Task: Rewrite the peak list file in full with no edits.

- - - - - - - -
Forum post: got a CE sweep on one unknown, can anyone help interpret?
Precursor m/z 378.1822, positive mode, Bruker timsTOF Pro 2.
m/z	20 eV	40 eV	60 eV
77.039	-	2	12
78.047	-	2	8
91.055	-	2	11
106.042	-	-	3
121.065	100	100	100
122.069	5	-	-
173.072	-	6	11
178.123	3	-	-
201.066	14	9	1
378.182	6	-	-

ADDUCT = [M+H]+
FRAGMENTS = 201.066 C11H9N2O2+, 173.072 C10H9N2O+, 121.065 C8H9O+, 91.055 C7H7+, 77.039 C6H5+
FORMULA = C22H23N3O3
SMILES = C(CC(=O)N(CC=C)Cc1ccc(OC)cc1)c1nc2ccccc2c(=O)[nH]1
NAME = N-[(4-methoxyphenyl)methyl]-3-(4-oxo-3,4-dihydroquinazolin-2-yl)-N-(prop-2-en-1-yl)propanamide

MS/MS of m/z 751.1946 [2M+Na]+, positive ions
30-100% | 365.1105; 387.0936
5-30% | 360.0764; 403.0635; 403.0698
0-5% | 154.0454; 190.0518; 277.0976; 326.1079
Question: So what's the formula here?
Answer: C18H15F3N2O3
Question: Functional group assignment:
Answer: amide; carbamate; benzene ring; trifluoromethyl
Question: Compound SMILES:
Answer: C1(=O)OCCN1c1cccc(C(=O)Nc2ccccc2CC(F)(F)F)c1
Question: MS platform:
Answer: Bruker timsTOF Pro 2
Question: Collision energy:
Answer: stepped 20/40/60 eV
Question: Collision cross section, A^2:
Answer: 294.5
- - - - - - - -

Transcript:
Forum post: got a CE sweep on one unknown, can anyone help interpret?
Precursor m/z 378.1822, positive mode, Bruker timsTOF Pro 2.
m/z	20 eV	40 eV	60 eV
77.039	-	2	12
78.047	-	2	8
91.055	-	2	11
106.042	-	-	3
121.065	100	100	100
122.069	5	-	-
173.072	-	6	11
178.123	3	-	-
201.066	14	9	1
378.182	6	-	-

ADDUCT = [M+H]+
FRAGMENTS = 201.066 C11H9N2O2+, 173.072 C10H9N2O+, 121.065 C8H9O+, 91.055 C7H7+, 77.039 C6H5+
FORMULA = C22H23N3O3
SMILES = C(CC(=O)N(CC=C)Cc1ccc(OC)cc1)c1nc2ccccc2c(=O)[nH]1
NAME = N-[(4-methoxyphenyl)methyl]-3-(4-oxo-3,4-dihydroquinazolin-2-yl)-N-(prop-2-en-1-yl)propanamide

MS/MS of m/z 751.1946 [2M+Na]+, positive ions
30-100% | 365.1105; 387.0936
5-30% | 360.0764; 403.0635; 403.0698
0-5% | 154.0454; 190.0518; 277.0976; 326.1079
Question: So what's the formula here?
Answer: C18H15F3N2O3
Question: Functional group assignment:
Answer: amide; carbamate; benzene ring; trifluoromethyl
Question: Compound SMILES:
Answer: C1(=O)OCCN1c1cccc(C(=O)Nc2ccccc2CC(F)(F)F)c1
Question: MS platform:
Answer: Bruker timsTOF Pro 2
Question: Collision energy:
Answer: stepped 20/40/60 eV
Question: Collision cross section, A^2:
Answer: 294.5